We all need to be involved in voting in the presidential elections.
In 2016, less than 60% of eligible voters participated in the presidential election. The end result of the election was incredibly close. 48% of the popular vote went to Hillary Clinton, while 46% of the popular vote (but more of the electoral college votes) went to Donald Trump.
In 2020, growing groups of demographics are rising in their political awakenings, as seen with South Asian Americans and Gen Z. These groups are relatively new to voting and voting as a political body. They, along with voters who are already registered and inspired to vote in this year’s election, will be key in tipping the results.
As we celebrate National Voter Registration Day, we bring all of you first-time or budding political revolutionaries the guide on how to register to vote. Let your voice be heard this November!
1. Meet the Qualifications For Voting
To vote, you must meet these qualifications.
- Must be a citizen of the United States
- Must be a resident of the state in which you plan to vote for at least 30 days before the election (or must vote in person in your former residence or by absentee ballot)
- Must be 18 years old by election day – November 3, 2020
- Most states require that you are not currently serving time in prison
- Many states require that you have not served any kind of prison time
- Do not claim the right to vote anywhere else (i.e. another country, nor are you registered in multiple states)
If for some reason you need to have your voting rights restored, you can look into your state government website to learn how to do this.
2. Gather Documents Needed To Vote
Before you register, you’ll need some information handy to complete your registration. You have to prove your identity to register (and to vote), so have your driver’s license or state-issued ID handy. Be sure to verify ahead of time what your state’s requirements will allow.
Other forms of identification that are accepted include:
- Military ID
- College, university, school, or work ID
- Vehicle Registration card
- Lease, mortgage, or deed to your home
- Credit or debit card
- Social security card
- Insurance card
- Civic, union, or professional membership card
- Public Aid or DHS card
You may also be able to use official first-class mail items as proof of identity. These options may include:
- School bill, transcript, or report card from school
- Bank statement
- Pension statement
- Utility bill
- Medical bill
- Insurance bill
- Official mail from any government agency
3. Know Your Registration Options
If you live in South Dakota, you do not need to register to vote. Otherwise, you must register by election day this November. There are three ways to register.
- Online registration – This method is available in 40 States, plus the District of Columbia
- Mail-in registration – This method is available for any citizen of the United States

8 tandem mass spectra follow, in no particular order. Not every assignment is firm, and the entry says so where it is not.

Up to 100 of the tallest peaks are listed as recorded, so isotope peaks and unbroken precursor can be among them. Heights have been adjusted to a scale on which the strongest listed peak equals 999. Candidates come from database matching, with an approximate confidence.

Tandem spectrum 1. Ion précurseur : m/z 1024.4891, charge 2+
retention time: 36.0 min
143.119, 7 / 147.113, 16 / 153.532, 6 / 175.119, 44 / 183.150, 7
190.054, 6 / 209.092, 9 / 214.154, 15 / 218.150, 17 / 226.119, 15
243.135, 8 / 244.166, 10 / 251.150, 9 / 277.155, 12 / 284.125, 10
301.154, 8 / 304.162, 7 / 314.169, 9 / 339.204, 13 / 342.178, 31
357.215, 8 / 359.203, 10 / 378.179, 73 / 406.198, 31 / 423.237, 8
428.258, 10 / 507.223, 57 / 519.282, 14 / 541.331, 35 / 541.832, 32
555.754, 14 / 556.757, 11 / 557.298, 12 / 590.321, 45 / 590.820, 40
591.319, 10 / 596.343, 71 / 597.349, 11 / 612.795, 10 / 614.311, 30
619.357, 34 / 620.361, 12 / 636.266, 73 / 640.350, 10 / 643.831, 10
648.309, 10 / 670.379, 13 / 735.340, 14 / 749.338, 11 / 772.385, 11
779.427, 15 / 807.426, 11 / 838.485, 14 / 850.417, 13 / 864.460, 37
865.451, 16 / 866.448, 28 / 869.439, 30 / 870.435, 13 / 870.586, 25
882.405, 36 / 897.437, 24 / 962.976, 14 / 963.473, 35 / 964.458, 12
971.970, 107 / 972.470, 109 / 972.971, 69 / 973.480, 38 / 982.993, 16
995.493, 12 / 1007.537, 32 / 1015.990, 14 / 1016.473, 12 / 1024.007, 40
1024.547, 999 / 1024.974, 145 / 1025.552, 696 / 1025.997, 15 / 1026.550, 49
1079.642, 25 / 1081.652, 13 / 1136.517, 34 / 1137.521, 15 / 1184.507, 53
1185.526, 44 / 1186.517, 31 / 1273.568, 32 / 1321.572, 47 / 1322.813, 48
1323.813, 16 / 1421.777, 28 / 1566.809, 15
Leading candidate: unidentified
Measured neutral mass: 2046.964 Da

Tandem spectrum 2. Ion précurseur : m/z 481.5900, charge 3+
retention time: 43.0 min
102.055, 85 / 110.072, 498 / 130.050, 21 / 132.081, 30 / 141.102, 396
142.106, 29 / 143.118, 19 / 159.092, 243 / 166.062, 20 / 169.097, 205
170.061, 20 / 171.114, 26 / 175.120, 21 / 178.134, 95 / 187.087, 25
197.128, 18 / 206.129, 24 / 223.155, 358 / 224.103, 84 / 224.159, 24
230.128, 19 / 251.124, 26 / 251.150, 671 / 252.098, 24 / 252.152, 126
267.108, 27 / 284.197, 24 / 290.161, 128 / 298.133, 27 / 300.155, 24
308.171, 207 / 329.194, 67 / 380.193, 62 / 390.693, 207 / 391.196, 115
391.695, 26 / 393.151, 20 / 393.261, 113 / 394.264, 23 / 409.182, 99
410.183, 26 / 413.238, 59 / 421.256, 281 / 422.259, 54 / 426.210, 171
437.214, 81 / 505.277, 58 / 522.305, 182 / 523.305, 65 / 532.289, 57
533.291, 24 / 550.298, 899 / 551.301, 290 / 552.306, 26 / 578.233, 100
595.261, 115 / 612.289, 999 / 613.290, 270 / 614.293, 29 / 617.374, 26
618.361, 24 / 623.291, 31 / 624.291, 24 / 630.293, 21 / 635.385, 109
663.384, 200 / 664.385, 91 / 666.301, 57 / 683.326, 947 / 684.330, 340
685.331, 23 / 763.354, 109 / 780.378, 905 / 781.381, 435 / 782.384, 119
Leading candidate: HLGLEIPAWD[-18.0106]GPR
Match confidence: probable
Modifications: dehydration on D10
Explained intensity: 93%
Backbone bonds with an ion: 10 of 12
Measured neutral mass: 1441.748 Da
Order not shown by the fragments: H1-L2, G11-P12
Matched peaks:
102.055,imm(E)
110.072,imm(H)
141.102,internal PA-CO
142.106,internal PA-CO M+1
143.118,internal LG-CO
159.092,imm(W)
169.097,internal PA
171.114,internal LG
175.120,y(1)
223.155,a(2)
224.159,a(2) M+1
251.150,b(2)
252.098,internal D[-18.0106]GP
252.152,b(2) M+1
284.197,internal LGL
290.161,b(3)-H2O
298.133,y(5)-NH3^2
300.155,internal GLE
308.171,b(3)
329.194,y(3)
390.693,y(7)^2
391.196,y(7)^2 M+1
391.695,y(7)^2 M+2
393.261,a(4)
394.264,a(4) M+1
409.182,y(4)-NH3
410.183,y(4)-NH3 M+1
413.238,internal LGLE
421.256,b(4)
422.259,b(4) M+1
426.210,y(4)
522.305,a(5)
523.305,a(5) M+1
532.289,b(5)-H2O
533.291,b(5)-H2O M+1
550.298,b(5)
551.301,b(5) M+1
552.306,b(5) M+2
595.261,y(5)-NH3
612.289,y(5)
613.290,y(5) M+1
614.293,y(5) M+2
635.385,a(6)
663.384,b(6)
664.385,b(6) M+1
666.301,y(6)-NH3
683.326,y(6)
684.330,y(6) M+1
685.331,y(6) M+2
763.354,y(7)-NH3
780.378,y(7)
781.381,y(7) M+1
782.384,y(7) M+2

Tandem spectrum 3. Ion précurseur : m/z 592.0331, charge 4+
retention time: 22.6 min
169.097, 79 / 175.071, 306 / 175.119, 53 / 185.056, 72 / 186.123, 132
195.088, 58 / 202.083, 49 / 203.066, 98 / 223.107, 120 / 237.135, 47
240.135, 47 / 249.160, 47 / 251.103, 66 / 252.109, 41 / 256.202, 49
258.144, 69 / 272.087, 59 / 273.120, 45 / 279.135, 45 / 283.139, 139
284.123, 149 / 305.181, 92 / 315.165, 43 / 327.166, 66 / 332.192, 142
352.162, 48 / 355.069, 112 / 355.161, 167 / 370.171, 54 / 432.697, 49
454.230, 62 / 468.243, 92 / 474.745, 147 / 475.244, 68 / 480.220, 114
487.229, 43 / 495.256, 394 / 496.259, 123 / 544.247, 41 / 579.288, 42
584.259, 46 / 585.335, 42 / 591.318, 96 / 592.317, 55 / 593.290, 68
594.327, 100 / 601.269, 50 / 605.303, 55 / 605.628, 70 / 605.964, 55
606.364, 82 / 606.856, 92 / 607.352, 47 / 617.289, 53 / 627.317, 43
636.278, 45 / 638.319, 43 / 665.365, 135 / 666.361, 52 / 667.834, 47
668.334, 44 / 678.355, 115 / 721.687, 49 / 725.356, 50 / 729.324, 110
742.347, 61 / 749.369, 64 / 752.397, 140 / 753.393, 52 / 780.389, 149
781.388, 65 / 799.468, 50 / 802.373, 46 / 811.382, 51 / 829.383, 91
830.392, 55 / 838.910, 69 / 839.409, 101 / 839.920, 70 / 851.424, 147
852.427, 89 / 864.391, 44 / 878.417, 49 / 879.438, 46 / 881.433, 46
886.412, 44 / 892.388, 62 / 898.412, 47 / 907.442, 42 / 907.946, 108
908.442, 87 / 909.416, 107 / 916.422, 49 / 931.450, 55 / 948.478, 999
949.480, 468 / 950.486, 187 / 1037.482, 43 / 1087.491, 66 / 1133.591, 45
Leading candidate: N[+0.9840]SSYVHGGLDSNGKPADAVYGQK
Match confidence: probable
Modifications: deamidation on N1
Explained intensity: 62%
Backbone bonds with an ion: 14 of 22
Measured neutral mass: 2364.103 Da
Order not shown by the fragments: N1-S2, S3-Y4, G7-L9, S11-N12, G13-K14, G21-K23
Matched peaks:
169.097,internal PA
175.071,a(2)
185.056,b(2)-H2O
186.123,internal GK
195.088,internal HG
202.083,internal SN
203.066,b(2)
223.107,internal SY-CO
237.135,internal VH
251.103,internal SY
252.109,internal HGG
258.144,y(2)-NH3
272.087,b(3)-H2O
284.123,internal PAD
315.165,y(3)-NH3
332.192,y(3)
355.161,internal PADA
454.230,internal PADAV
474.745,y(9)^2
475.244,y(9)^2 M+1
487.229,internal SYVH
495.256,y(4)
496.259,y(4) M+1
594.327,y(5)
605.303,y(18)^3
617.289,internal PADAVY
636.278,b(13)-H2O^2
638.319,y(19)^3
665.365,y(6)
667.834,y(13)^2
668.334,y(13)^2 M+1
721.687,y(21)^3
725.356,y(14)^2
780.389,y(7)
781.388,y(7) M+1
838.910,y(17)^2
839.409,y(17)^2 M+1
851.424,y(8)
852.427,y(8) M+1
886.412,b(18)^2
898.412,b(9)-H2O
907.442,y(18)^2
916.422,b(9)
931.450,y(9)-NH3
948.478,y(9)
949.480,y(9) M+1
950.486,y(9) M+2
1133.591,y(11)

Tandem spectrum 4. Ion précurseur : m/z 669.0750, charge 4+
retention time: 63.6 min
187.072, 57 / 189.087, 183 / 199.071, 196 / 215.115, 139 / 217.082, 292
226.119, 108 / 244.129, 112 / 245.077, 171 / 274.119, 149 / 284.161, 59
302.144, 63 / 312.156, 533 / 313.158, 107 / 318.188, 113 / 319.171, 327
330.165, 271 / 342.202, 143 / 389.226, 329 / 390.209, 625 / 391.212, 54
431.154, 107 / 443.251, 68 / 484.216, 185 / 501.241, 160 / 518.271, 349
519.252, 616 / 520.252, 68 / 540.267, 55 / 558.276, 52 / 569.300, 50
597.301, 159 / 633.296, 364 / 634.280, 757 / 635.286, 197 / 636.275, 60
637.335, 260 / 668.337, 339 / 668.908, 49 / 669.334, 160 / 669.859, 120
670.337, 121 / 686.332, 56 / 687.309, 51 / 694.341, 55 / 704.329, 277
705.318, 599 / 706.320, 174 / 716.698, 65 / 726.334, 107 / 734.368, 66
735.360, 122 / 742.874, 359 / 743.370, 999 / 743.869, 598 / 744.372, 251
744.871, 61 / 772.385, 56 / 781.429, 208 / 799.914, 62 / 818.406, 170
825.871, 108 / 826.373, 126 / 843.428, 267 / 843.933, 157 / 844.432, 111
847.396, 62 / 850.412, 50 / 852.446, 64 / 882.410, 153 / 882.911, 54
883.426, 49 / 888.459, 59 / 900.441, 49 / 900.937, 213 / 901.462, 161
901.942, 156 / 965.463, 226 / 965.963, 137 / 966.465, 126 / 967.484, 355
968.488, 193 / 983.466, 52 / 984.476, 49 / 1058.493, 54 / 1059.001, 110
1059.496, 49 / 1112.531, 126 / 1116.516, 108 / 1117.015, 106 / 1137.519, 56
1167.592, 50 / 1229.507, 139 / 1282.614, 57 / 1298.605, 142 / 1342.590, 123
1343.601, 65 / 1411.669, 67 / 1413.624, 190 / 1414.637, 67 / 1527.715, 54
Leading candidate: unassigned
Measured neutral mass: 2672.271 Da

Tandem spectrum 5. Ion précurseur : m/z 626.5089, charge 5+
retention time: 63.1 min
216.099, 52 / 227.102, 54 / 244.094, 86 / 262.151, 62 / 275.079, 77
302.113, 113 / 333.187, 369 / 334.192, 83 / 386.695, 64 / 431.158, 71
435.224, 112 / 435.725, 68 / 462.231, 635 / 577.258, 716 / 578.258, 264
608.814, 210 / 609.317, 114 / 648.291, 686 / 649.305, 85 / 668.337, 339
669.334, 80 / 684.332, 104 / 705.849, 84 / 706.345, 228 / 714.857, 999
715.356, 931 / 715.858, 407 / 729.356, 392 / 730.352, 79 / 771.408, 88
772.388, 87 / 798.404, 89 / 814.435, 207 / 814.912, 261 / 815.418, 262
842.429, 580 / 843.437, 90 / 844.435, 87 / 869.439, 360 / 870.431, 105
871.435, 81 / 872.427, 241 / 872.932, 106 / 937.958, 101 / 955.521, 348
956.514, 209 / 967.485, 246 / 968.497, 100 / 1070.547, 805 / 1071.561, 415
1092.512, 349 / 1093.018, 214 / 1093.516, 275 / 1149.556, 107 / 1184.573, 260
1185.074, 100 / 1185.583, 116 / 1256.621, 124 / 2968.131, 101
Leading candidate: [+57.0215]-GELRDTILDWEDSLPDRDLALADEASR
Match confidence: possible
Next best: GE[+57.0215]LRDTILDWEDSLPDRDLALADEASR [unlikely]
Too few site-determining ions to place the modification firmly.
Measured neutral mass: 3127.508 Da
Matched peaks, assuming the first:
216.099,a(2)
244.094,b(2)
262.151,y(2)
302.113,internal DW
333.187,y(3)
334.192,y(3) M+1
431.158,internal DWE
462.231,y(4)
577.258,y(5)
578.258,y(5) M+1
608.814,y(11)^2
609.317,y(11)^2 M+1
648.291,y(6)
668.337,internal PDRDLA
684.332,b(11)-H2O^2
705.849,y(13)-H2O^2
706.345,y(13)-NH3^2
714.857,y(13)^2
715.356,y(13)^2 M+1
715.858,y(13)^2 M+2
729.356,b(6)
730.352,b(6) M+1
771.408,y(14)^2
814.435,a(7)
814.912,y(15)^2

- In-person registration – This method is available to any citizen voting in-person or anyone registering at a designated registration location in their state
4. Understand Important Dates
As humans, we tend to put things off to the last minute – but in 2020, you may discover that the last minute is too late. Before you continue the process of registration, it’s important you understand your timeline for voting.
- National Voter Registration Day: September 22nd, 2020
- Deadline for online registration: October 18, 2020
- Deadline for mail-in registration: postmarked by October 6, 2020
- Deadline for in-person registration: Election Day
- Deadline for requesting a mail-in ballot: Most states must receive the request by October 29, but some require as early as October 24. Please check your local requirements.
- Early voting period: September 24 to November 2
- Deadline for mail-in ballots: Varies by state
5. Register To Vote
Whatever method you plan to use for registration for voting, you’ll find the method on the USA government website.
If you wish to mail in your registration, you can download and print the document necessary from this site.
If you plan to register online and live in one of the 41 locations eligible for doing so, you can go through the step-by-step process on your local government site. If you’re not sure of how to find that site, the federal website provides links to each registration site. Start this on the top of the page under “Register to vote. Where do you live?” You’ll see a pull-down menu that will begin your process of registration.
You will be asked a series of questions, including things like ID number, birth date, and other clear, identifying information, and should be able to finish the registration in just a few minutes.
To register in person, you will need to find a location near you that registers voters or, if waiting until election day to register, you will need to find your local polling place and register there. Give yourself extra time to fill out your application before voting.
PLEASE, NOTE: If you wish to vote by mail-in ballot, make sure you mark that option when you register. This is usually one of the last steps in the process. Your local polling place should appear in communications, if not the registration itself, and you will receive your ballot for mail-in, along with instructions on how to submit your vote and pertinent deadlines.
Now get out there and grab the vote!